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Lecture_Chapter_14 - 1 Lecture Chapter 14 American...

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Lecture Chapter 14 American Classical Music (Page 307) In the 18 th and early 19 th centuries, very little distinction existed between classical and popular music in America. The most tuneful melodies of operas, folk songs and art songs were appealing to the public. In the late 19 th century , the gap widened. Popular songs took on a more rhythmic, syncopated feel, especially in minstrel songs. New songs emerged with cross-cultural influences of Anglos, blacks, Creoles and other ethnic groups. Popular music became the music of the average middle-class American, while classical music became music for the elite. America was a middle- class society. In order for professional and amateur musicians to earn money, their music must appeal to the mass audiences---the middle-class. The rise of the music industry promoted music designed for the mass audiences. By the mid-20 th century classical and experimental composers depended on the American Universities as a patron. Because of the recording industry, world music, films, live concerts, and public radio and television, the listening audience and amateur musicians were exposed to many different styles of music. Of course we saw in the last chapter how electronic music branched out to jazz, rock, and popular music. We know that the British Isles provided the major influence in American music. Making music was important even to our early Presidents as we mentioned at the beginning of the semester. Public concerts and opera were prevalent by the mid-18 th century. In fact the first important classical genre popular in the U.S. was the English ballad opera of John Gay— The Beggar’s Opera. We also had overtures to operas, program music and piano music. As more immigrants came from Europe, the music of Haydn, Mozart and Beethoven became known through American publishers. Music instruction was important to Americans from the early Singing 1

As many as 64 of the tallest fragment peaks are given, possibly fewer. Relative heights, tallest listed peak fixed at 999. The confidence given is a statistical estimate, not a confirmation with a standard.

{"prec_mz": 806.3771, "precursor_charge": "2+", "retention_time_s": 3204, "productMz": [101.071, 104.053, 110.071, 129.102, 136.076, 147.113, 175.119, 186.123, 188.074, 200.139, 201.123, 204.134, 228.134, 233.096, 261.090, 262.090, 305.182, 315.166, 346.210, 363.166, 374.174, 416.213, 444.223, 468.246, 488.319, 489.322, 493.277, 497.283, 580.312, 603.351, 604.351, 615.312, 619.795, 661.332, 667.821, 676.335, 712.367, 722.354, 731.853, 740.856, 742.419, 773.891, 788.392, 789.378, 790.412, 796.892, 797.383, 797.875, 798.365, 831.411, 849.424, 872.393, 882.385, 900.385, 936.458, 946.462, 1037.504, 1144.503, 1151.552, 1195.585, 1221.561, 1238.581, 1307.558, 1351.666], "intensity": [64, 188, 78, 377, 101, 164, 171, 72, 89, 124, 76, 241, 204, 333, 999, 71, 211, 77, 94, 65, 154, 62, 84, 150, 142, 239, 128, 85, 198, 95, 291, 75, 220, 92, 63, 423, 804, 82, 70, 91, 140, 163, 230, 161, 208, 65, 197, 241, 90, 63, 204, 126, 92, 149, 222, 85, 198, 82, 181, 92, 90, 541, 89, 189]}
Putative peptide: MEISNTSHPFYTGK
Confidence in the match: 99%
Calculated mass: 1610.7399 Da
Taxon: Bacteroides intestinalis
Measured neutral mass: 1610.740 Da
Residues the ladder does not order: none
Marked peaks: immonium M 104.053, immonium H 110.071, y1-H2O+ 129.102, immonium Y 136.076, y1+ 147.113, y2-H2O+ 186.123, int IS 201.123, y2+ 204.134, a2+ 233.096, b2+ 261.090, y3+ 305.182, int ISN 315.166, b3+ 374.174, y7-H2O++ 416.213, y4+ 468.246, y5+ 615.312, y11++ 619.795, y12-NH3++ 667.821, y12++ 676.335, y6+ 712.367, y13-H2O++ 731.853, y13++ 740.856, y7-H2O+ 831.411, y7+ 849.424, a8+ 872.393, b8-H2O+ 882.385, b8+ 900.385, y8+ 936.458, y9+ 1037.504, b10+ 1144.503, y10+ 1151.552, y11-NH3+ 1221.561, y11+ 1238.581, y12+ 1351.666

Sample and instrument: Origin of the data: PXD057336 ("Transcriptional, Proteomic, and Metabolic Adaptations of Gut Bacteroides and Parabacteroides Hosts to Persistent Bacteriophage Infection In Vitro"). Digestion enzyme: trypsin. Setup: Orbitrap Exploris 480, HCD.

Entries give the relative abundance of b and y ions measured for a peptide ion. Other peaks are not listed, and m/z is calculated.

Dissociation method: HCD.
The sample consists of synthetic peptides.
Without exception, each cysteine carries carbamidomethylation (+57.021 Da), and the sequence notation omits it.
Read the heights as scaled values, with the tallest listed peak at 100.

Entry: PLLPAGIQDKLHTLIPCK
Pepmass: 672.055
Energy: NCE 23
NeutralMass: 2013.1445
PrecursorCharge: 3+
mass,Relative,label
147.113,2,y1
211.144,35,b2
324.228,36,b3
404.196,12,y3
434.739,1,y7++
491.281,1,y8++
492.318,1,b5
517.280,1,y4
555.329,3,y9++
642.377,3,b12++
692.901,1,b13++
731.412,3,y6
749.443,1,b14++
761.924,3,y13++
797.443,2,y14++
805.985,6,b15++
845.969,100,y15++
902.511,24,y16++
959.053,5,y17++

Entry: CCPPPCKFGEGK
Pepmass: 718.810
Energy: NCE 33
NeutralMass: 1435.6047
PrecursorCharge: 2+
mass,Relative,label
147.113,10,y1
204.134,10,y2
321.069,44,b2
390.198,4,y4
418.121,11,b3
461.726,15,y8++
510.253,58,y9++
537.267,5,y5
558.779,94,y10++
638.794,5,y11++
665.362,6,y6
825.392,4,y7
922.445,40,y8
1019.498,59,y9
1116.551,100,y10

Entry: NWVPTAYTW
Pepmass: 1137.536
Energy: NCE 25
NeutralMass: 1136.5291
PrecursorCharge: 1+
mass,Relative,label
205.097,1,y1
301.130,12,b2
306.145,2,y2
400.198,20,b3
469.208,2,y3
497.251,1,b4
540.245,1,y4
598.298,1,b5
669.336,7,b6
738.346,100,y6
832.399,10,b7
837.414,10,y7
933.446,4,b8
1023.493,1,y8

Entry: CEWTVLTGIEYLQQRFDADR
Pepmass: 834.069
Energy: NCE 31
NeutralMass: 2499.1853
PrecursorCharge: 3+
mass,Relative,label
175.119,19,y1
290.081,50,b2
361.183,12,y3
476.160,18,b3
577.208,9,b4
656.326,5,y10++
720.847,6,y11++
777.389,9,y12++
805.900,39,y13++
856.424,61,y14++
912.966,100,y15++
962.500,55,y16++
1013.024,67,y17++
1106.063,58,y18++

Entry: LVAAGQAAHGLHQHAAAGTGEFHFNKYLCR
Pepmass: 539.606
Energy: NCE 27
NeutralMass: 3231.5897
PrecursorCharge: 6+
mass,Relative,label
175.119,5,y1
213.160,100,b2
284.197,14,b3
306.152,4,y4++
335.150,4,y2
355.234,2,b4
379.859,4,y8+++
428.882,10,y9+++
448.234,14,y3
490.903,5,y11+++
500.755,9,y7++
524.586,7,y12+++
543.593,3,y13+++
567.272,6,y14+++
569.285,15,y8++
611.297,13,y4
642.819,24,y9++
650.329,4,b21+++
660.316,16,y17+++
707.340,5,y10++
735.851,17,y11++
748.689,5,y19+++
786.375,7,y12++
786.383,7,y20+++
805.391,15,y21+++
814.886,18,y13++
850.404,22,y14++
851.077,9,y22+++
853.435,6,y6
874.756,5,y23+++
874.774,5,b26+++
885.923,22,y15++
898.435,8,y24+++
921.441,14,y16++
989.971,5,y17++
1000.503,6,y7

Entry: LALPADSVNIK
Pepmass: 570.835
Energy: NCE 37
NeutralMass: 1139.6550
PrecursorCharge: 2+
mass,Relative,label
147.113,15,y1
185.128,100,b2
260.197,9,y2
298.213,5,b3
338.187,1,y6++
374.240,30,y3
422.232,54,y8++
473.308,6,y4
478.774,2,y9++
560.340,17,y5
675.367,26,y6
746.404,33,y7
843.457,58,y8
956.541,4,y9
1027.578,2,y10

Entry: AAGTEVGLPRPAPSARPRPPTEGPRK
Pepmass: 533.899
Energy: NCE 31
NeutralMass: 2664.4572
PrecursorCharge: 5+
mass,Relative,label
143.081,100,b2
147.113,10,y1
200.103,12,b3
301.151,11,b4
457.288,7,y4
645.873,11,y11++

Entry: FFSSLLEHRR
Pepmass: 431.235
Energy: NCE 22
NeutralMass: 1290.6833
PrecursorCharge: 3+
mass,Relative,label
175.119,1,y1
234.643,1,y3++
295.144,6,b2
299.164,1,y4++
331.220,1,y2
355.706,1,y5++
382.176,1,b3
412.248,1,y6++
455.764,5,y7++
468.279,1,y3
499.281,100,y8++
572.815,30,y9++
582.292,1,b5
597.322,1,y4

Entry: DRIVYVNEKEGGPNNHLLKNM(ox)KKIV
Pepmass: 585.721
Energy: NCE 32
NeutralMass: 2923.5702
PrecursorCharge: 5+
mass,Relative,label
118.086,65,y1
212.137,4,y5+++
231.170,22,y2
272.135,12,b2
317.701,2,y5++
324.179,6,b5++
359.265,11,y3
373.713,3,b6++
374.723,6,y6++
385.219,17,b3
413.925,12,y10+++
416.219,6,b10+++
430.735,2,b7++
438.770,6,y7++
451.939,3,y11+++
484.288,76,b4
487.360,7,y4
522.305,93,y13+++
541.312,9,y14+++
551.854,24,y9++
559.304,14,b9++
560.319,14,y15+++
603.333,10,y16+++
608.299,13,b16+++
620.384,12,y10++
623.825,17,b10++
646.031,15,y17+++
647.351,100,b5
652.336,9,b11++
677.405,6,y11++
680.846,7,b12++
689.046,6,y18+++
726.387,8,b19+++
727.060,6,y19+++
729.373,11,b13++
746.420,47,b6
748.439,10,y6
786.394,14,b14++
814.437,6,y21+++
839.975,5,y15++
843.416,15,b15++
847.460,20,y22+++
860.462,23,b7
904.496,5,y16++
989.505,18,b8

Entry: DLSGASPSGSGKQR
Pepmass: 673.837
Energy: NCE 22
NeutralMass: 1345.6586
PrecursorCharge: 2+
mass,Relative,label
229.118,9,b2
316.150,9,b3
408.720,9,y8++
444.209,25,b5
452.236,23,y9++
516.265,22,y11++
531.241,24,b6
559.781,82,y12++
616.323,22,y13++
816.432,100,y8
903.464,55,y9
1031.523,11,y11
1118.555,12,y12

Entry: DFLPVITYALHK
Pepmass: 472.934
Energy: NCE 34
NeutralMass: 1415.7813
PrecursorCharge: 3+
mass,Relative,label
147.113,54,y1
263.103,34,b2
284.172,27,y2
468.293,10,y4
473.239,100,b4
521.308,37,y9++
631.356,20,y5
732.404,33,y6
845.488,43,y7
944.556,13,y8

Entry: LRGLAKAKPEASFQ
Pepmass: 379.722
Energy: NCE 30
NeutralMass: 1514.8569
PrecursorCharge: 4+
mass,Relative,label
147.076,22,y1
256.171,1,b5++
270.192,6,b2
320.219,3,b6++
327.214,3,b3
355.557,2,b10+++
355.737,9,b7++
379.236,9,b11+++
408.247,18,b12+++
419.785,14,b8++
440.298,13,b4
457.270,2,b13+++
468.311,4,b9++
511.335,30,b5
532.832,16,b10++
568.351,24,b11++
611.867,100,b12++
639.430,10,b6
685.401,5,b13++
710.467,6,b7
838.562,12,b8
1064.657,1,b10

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schools; the Handel and Haydn Society of Boston; to the first formal music program in the public schools of Boston, established by Lowell Mason in 1838. The first music curriculum in an American university began at Harvard in 1875, and taught by America’s first professor of music, John Knowles Paine (formed a group of Romantic composers who wrote in the style of Schubert, Schumann and Mendelssohn). By the mid-19 th century, the romantic ideals of individualism and personal freedom brought European virtuoso performers to America. Jenny Lind, known as the “Swedish nightingale” achieved great success. Her audiences were in awe of her virtuosity. Therefore, to become a virtuoso, Americans traveled to Europe, especially to study music. Americans at this time felt that their music was inferior to European music. Americans who aspired to become professional musicians traveled to Europe, especially Germany, for their education. European symphony orchestras began to tour the United States, and their conductors often became stars. Large eastern cities soon established their own symphony orchestras: New York, Boston and Chicago. Most of the American orchestras hired European conductors.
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